Fstoppers Reviews the Zorro 100mm Ultra Wide Carbon Fiber Filter Holder

Fstoppers Reviews the Zorro 100mm Ultra Wide Carbon Fiber Filter Holder

For any landscape photographer, the design of the filter holders we use can have such a significant effect on our workflow. This Vietnamese made carbon fiber filter holder might just be the simplest and lightest one yet.

Filter holders have been getting quite diverse in terms of design in the past few years. Just last year, we reviewed a filter by H&Y that uses an all-magnetic mounting system. Lee Filters also launched a filter holder that allows you to tilt different slots individually. This Vietnamese manufacturer, Bombofoto, took an entirely different route with this filter holder that they call the Zorro Filter Holder which might just be the most minimalist design we’ve ever seen, but at the same time rugged in style.

Build and Design

Mounted on my Sony A7RIII with 16-35mm

The main filter holder has an assembly of one aluminum frame with 2 layers of very thin carbon fiber layers for the front and back plates, and a much thinner middle carbon fiber layer that separates the two filter slots. On the sides, between the two layers are retracting plastic pieces that apply pressure onto the sides of the filters for added traction. The aluminum frame comes in different colors (Silver, Black Stone, Blue Sea, Gold, Ruby, and Titanium). There seems to be no option of adding additional layers for more filters which may simply be part of its minimalist design.

Dimensions

1 inch thick frame

The filter holder itself weighs only 81 grams which is less than half of what most filter holders weigh (the Firecrest Filter holder weighs 200 grams while the Nisi V6 weighs 386 grams). The entire filter holder has a width of just 2.5 centimeters (1 inch) which matters when using ultra-wide angle lenses. As consequence, however, the slots for the filters are limited to the 2mm width of the glass only. Using filters with rubber gaskets (for reducing light leaks) are only possible if you are only using just one filter. This is because of the moving middle carbon fiber layer. Using both slots won’t allow for a gasket on either slot. On the other hand, the use of gaskets is unnecessary because of the construction of the filter holder frame that is virtually light leak proof due to the solid gap-less construction.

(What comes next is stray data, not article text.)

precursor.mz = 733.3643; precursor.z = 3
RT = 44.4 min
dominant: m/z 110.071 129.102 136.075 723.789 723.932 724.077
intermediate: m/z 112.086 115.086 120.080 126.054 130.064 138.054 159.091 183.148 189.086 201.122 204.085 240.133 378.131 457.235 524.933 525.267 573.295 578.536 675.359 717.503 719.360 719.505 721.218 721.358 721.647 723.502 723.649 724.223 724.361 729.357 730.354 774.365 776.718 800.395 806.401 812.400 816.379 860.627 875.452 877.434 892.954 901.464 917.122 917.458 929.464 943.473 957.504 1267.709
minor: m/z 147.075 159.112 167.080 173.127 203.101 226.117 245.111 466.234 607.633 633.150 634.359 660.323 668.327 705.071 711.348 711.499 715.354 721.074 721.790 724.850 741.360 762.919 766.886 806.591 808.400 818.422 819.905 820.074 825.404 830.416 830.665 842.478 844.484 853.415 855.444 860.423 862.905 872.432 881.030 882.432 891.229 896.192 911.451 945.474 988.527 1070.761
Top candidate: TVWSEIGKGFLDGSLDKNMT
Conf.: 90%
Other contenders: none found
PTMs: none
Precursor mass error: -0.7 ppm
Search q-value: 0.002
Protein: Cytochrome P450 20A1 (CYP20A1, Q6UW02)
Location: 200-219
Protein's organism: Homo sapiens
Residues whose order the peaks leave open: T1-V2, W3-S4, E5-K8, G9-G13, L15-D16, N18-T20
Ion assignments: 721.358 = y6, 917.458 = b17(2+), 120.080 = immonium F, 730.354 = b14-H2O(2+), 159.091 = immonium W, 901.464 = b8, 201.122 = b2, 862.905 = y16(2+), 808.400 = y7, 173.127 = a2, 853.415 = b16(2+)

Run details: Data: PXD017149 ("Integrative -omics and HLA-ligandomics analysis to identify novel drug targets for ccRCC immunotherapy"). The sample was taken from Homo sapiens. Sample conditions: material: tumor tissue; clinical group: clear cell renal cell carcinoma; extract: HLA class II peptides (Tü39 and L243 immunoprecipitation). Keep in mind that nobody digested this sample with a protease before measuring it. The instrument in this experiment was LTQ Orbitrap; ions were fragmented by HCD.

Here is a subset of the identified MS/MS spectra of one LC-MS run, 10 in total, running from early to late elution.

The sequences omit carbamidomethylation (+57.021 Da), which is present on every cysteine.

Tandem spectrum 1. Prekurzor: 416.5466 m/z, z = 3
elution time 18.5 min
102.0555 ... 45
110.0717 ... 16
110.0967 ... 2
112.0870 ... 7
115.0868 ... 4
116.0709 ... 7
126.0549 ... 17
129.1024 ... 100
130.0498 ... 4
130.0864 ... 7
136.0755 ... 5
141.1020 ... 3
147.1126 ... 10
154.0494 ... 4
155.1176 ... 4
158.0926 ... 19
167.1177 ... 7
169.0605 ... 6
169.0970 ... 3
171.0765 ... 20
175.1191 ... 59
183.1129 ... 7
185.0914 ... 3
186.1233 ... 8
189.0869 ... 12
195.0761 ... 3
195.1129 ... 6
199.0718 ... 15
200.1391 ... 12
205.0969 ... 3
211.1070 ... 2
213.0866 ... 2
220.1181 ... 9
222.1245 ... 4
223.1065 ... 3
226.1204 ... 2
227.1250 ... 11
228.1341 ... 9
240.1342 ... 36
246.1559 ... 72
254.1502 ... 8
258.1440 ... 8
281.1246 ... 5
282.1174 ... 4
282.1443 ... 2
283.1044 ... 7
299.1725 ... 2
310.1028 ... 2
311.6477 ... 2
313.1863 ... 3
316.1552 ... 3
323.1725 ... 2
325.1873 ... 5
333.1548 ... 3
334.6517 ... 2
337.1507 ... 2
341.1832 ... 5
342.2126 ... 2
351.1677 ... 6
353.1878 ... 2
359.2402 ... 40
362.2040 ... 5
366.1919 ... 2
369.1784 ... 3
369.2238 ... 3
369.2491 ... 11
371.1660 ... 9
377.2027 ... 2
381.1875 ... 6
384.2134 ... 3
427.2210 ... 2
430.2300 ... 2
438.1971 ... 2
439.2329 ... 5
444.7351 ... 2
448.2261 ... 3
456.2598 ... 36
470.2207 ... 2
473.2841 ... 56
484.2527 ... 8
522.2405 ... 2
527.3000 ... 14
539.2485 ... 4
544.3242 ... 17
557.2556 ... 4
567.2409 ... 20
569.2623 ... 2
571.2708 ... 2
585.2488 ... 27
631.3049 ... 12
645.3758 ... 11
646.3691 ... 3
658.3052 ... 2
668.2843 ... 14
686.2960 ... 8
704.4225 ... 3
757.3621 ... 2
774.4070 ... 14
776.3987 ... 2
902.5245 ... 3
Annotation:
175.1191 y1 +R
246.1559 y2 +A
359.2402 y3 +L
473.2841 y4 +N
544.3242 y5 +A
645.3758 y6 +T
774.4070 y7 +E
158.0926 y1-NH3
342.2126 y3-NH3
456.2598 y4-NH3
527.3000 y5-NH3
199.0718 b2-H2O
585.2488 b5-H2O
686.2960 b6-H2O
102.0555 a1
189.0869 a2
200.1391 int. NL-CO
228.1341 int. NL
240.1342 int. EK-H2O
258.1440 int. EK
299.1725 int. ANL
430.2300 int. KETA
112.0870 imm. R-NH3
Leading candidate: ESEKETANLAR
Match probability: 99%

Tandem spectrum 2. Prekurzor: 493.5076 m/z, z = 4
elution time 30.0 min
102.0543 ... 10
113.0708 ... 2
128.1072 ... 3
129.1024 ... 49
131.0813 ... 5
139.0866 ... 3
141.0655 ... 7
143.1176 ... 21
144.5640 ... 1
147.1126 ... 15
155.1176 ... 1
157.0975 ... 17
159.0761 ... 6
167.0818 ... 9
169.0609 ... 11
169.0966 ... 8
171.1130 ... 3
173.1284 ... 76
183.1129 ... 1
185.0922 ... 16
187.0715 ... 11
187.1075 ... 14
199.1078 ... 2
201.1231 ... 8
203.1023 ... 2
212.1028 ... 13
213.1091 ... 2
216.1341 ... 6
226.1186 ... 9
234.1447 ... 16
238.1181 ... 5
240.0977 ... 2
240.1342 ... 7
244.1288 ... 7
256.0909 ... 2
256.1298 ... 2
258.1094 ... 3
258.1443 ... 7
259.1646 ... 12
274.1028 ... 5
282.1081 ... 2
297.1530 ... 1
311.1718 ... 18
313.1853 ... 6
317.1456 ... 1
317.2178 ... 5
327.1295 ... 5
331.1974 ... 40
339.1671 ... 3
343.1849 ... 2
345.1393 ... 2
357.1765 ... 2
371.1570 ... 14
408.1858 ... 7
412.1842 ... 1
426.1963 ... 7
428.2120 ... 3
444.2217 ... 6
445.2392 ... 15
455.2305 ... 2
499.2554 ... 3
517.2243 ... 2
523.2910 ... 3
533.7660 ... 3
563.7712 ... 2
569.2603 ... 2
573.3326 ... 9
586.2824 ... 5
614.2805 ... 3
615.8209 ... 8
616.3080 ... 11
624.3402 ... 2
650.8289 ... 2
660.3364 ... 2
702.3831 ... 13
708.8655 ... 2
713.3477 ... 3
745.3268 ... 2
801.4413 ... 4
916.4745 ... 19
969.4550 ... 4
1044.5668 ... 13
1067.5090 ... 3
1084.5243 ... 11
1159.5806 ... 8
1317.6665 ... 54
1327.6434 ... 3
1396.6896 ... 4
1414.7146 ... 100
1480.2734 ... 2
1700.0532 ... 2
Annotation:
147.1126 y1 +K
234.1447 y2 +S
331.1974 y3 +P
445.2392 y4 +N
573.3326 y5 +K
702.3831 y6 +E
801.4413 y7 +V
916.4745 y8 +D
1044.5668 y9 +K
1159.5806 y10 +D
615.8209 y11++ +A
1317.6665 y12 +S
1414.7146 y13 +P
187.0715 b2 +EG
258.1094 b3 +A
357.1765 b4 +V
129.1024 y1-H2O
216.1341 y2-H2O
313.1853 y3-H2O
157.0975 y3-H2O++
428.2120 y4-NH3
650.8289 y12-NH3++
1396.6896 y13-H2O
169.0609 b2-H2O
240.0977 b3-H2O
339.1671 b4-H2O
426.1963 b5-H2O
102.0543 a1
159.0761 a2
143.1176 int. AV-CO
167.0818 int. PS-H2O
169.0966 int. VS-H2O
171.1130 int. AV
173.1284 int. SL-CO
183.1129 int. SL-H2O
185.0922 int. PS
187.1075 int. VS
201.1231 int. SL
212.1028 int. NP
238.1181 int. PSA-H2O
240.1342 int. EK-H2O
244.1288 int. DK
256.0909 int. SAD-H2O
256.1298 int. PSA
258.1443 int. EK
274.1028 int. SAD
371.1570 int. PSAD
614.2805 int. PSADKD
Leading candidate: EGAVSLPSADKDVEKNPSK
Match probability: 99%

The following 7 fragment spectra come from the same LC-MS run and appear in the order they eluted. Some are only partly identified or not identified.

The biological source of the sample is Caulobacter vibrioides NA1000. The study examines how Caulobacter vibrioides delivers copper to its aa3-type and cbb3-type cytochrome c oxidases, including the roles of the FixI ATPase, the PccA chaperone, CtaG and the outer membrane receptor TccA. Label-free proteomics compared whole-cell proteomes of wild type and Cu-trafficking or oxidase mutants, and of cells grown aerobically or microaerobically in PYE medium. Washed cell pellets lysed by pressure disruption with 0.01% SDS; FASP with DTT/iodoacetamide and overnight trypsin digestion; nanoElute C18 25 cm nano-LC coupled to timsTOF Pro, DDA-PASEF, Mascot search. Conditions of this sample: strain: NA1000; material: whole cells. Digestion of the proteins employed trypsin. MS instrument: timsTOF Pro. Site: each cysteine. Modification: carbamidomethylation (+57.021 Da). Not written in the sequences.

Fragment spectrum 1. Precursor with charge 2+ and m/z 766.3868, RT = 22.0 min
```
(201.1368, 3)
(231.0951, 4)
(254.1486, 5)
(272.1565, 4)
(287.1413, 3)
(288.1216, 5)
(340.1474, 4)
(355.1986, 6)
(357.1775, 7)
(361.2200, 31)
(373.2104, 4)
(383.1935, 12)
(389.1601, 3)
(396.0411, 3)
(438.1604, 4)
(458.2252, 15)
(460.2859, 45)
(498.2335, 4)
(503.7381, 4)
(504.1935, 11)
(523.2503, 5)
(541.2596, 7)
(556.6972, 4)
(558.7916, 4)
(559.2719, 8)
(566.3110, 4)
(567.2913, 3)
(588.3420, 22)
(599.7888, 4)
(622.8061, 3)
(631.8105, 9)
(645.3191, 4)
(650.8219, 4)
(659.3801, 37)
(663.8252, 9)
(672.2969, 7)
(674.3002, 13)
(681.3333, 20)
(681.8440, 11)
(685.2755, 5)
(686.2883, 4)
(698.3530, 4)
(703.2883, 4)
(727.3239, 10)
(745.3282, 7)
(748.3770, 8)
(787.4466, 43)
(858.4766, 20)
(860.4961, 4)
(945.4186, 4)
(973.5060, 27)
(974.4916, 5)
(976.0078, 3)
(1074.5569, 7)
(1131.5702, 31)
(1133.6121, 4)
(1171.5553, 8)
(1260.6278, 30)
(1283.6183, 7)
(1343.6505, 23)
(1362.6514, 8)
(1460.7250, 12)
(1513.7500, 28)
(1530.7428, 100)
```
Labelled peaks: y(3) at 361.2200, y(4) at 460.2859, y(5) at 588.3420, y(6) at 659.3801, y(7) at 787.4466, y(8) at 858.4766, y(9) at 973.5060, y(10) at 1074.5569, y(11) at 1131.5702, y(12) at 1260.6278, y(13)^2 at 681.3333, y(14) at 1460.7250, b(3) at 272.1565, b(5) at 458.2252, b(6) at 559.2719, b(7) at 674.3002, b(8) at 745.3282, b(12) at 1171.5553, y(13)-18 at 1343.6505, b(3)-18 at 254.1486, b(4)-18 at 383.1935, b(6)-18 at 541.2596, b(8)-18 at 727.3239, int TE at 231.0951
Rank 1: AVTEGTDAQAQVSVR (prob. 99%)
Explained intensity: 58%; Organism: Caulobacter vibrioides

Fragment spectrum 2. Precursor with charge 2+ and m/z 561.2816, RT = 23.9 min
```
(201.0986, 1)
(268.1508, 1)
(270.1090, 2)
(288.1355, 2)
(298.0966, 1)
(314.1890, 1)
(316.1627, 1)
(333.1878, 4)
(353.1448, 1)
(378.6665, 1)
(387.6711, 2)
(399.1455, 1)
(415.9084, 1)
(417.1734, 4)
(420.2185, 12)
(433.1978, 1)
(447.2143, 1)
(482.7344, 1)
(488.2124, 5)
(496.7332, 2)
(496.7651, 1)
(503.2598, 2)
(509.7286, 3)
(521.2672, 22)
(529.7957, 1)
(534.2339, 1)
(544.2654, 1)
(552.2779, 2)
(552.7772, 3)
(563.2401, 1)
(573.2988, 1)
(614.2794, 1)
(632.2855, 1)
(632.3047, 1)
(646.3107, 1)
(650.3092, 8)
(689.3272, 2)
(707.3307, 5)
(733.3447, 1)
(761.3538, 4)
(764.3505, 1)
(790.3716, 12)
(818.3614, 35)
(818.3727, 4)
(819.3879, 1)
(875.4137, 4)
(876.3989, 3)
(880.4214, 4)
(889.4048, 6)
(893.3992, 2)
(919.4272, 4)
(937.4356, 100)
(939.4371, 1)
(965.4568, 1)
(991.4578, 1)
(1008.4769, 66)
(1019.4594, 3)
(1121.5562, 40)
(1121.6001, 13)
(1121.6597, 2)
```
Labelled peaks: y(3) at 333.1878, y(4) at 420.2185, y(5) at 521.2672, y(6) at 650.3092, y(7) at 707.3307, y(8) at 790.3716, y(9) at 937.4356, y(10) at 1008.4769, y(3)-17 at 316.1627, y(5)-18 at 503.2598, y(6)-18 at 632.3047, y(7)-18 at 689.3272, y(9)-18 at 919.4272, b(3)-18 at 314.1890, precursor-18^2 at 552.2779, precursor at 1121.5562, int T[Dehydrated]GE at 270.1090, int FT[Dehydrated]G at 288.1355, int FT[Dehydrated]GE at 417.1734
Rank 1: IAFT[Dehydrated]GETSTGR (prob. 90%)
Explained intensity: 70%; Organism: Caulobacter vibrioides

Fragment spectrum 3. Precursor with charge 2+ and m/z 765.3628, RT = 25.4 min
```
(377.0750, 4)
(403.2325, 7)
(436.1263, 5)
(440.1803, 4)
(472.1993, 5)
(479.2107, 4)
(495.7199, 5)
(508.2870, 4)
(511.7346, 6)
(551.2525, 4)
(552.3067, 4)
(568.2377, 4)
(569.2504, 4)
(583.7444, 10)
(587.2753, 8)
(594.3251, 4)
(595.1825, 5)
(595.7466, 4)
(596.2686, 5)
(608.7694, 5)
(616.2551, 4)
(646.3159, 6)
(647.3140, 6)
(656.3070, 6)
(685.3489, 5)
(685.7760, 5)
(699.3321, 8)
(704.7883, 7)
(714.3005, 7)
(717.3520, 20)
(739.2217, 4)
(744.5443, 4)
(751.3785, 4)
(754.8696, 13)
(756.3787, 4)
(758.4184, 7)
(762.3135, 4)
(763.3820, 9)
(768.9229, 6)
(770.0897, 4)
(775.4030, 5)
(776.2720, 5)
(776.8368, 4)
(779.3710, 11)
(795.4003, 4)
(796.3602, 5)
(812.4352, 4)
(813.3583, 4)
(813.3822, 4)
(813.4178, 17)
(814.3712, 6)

A 4-minute exposure to totally flatten out the water. Shot with a stack of two filters equivalent to 16-stops. No rubber gasket, mounted with the Zorro filter holder

Mounting Mechanism

Simple mounting design

Mounting the filter holder requires a dedicated adapter ring much like any other filter holder. What’s unique with this filter holder is that it also makes use of the retracting hard plastic pieces to apply friction to the adapter ring. This means that it makes use of absolutely no screws, knobs, or gears. The retracting sides are convex shaped which allows the adapter ring to snap into place and would require just the right amount of pulling force to remove it. There may be more complex mounting designs in the market but there is significant value in this uniquely simple yet sturdy mechanism.

Conclusion

Anti-light leak gap-less build

While many landscape photographers choose to use 3 or 4 layers of filters in the field and often requires a complicated setup, there are also many photographers who choose to use a minimal number of filters by using a single ND filter (a 16-stop, for example) instead of stacking 2 filters for the same effect. Some also have veered away from using Graduate Neutral Density (GND) filters altogether because they mainly use multiple image blending in their workflow instead. This filter holder is definitely for the latter.

What I Liked:

  • Unique carbon fiber aesthetic
  • Thin and lightweight
  • Simple mounting mechanism
  • Anti-Light-leak construction
  • Screw/Gear/Knob-free design

What I Didn’t Like

  • No dedicated CPL slot/thread
  • Limited to 2 filter slots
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2 Comments

$138 for a filter holder? Any other photographers tired of being treated as deep pocketed chumps? This price would make Gary Fong blush

Timothy Turner's picture

I have a plastic filter that works just fine and costs 9 dollars, before that I used rubber bands that are free, and my camera can't tell the difference. But then I guess some people feel the need to impress the rest of us.